Book Review: Trillions
Trillions: How a Band of Wall Street Renegades Invented the Index Fund and Changed Finance Forever. 2021. Robin Wigglesworth. Portfolio.
Some 50 years ago, the index fund revolution began in the financial markets. Like many revolutions, it opened quietly, with little fanfare. As it started to attract attention, many of its ideas were rebuked by the establishment. But the revolution was kept alive by a number of smart, passionate outsiders who were looking for a way to apply the academic research they studied to real-world investing. Today, index funds have moved from being a fringe investment idea to the point of becoming the establishment.
In Trillions: How a Band of Wall Street Renegades Invented the Index Fund and Changed Finance Forever, Robin Wigglesworth, the Financial Times global finance correspondent, has penned an enlightening history of the index fund industry. With his gifted writing style, Wigglesworth has taken what could be a dry and boring account of the financial markets and woven a compelling tale of the characters who created one of the greatest financial revolutions of the last 50 years.
The book reads much like a good novel, with interesting characters that we meet along the way. Wigglesworth begins by introducing the major players with short blurbs on their backgrounds. Everyone will be familiar with Warren Buffett and John Bogle on the practitioner side, and students of finance will know of Harry Markowitz, William Sharpe, and Eugene Fama. Many of the indexing revolution’s founders, however, are less well known, even to those well versed in academic finance. Some may be unaware that indexing’s intellectual development did not begin with the aforementioned scholars, but rather with Louis Bachelier, a French mathematician whose early-20th-century work on the random walk laid the groundwork for the likes of Fama more than half a century later. Sadly, Bachelier was in the wrong field and ahead of his time, so his work languished in obscurity for many decades.
Trillions recounts how a number of academics created the theoretical basis for indexing and how their disciples established an industry based on those principles, but it is also a story of several random events that led to the indexing revolution. Readers are left to wonder what the path of finance might have been without some of these serendipitous developments. If mathematician Jimmie Savage had not discovered the work of Bachelier, would Paul Samuelson and others have studied the random nature of stock prices? If Markowitz had not had a fortuitous conversation with a stockbroker outside of his advisor’s office, would modern portfolio theory have begun in the 1950s? Without the foundations provided by Markowitz, would Sharpe have been drawn to finance, or might he have returned to the research he conducted at Rand on a smog tax? If Fama had opted to attend Harvard rather than call the University of Chicago to inquire about his application, would Harvard now be the home of market efficiency? And what about the students who Fama inspired at Chicago, such as David Booth and Rex Sinquefield?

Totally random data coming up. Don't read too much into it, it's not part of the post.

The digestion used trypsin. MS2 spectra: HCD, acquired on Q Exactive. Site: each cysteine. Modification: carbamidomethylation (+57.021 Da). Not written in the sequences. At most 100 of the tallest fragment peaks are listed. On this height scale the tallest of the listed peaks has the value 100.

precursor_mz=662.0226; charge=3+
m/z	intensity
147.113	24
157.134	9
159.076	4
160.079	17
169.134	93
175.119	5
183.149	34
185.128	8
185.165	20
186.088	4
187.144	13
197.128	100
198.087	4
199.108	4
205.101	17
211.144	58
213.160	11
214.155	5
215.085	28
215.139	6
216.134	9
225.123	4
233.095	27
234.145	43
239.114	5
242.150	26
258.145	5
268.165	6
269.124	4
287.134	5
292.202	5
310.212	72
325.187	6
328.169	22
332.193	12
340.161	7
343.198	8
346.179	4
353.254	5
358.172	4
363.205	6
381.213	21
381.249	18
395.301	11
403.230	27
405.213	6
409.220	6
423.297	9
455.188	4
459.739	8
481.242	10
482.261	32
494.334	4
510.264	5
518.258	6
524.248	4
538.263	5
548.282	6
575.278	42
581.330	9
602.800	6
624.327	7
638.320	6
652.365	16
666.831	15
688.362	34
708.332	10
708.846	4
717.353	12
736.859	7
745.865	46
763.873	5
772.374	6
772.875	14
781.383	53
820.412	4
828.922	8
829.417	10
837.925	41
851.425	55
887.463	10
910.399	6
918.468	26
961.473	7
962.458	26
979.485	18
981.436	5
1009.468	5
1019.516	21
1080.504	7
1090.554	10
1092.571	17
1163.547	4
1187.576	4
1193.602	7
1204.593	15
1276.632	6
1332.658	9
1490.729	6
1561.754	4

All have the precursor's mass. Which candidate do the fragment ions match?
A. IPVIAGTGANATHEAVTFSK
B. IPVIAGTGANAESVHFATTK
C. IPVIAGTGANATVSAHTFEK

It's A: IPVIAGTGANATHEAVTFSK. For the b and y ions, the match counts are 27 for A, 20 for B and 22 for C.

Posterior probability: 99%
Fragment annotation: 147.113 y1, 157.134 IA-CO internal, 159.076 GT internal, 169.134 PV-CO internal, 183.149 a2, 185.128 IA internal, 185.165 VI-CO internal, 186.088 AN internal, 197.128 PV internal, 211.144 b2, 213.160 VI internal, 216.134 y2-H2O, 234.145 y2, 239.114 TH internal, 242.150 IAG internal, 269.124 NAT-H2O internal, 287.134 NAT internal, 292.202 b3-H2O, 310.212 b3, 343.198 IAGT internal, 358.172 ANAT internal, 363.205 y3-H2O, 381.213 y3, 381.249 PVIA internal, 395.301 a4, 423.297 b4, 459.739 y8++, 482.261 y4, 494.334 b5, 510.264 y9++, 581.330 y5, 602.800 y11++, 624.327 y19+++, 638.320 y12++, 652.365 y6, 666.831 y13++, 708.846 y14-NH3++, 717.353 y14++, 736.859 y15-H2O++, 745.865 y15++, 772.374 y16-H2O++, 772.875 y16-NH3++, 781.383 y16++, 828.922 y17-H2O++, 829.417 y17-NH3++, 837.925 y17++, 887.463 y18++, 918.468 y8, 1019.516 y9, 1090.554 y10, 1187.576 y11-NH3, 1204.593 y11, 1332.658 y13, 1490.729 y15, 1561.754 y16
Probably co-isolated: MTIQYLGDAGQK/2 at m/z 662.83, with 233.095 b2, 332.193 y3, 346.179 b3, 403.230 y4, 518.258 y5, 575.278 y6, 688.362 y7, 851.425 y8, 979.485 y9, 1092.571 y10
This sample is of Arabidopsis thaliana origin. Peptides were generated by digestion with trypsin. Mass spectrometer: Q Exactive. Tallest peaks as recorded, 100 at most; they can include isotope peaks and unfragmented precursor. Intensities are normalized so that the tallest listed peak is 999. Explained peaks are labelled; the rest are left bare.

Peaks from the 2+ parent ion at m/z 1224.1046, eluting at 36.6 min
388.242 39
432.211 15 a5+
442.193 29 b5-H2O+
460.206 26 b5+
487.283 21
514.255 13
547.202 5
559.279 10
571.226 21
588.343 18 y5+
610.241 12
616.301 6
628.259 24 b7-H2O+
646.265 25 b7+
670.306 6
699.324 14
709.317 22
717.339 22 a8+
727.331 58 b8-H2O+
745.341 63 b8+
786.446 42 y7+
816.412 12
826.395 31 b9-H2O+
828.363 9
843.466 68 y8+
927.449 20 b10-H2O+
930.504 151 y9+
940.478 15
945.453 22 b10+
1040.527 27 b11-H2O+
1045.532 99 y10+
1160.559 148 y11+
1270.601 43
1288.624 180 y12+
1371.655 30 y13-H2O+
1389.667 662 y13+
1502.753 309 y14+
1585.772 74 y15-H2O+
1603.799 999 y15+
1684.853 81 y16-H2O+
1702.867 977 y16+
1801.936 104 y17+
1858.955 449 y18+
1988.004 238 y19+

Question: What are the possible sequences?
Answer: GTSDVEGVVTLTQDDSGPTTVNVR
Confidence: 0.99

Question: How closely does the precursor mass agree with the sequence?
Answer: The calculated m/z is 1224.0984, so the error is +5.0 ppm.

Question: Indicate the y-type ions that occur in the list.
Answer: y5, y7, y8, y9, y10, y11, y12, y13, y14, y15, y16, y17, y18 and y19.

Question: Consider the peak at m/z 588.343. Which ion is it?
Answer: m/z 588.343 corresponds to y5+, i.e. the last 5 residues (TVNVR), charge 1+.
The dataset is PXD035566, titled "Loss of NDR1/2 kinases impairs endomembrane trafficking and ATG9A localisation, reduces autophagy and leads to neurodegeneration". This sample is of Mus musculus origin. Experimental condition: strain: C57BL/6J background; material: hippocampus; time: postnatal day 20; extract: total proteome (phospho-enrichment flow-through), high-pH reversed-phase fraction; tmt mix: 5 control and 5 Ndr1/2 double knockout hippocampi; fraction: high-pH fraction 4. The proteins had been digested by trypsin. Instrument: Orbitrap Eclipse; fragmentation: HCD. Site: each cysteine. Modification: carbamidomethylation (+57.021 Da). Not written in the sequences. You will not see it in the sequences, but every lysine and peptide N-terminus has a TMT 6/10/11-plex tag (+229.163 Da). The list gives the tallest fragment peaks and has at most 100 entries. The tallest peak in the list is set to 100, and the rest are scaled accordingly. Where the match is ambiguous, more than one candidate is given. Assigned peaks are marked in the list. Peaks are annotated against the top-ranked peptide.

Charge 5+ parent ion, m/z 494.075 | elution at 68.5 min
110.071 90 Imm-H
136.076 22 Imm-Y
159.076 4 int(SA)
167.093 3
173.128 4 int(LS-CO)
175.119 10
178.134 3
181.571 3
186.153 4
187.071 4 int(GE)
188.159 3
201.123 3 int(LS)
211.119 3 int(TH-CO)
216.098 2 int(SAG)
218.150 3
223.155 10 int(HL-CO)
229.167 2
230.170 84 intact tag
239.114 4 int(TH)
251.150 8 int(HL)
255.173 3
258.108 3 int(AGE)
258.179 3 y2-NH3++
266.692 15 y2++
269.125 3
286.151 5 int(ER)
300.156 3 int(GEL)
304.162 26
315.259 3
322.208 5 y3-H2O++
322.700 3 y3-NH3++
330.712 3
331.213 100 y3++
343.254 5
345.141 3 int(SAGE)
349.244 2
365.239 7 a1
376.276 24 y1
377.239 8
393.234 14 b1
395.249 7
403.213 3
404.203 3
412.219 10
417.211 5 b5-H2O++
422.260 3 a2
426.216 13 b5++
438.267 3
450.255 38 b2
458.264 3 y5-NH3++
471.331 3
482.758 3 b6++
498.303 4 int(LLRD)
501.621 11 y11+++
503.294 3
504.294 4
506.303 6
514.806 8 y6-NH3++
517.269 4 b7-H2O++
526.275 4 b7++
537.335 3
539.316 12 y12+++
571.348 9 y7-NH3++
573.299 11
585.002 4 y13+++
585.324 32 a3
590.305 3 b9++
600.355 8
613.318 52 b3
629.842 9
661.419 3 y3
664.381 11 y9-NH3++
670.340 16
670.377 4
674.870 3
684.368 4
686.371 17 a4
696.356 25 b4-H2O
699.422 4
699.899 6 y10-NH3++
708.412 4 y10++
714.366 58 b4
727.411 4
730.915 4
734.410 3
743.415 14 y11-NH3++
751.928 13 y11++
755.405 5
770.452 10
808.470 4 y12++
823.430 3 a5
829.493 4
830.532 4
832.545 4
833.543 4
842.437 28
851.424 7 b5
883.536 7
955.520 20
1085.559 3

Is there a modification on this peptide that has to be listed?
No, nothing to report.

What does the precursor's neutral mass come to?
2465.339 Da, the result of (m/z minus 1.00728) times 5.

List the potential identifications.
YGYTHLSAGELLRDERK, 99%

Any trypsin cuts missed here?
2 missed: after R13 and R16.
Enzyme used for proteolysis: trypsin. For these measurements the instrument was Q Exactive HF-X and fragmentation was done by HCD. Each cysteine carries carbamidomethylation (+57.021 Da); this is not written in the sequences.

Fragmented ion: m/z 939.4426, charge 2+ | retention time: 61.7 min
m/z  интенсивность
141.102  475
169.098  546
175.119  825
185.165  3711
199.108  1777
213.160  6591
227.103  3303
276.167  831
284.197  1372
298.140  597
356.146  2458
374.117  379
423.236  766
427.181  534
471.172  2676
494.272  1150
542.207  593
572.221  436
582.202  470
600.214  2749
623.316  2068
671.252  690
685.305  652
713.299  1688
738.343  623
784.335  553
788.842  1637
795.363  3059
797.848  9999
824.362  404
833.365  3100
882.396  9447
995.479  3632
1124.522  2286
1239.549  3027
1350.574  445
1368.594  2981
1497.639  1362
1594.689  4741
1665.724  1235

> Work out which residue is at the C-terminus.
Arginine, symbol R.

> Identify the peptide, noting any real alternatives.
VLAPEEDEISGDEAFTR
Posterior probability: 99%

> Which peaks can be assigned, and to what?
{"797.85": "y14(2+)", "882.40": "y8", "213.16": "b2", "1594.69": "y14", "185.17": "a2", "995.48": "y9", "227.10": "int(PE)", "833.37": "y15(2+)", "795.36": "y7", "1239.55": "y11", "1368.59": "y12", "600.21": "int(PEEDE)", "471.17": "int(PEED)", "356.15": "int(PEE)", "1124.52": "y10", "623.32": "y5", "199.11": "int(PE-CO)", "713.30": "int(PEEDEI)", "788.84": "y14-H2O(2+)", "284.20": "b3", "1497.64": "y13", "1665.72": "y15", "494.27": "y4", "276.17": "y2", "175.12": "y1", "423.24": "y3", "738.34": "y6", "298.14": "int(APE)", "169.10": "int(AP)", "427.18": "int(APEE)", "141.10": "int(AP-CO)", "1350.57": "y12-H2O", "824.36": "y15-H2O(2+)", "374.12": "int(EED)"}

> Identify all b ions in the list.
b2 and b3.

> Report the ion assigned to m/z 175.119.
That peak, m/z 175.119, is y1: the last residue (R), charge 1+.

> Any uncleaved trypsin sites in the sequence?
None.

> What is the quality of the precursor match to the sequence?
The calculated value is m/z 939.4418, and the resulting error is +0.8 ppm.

It is widely thought that indexing began with Bogle’s introduction of Vanguard’s flagship 500 Index Fund in 1976. In reality, passive investing originated several years earlier with Wells Fargo Investment Advisors’ management of a portion of luggage maker Samsonite’s pension fund.
Passive investing’s early days met considerable resistance and extremely limited acceptance. By the end of 1976, Vanguard had succeeded in gathering only $14 million for its first fund offering, an S&P 500 tracker. Today, Vanguard manages more than $5 trillion.
That spectacular growth reflects the way time has proven the concept’s validity. Wigglesworth tells the now legendary tale of Buffett’s wager with the investment management firm Protégé Partners. Buffett bet that a fund that tracked the US stock market would beat any group of hedge fund managers over the decade ending in 2018. Protégé Partners chose five funds of funds, Buffett, the Vanguard 500 Index Trust. Ten years later, the Vanguard 500 Index Trust had trounced the funds of hedge funds, 125.8% to 36.3%. Not a single one of the funds bested the S&P 500.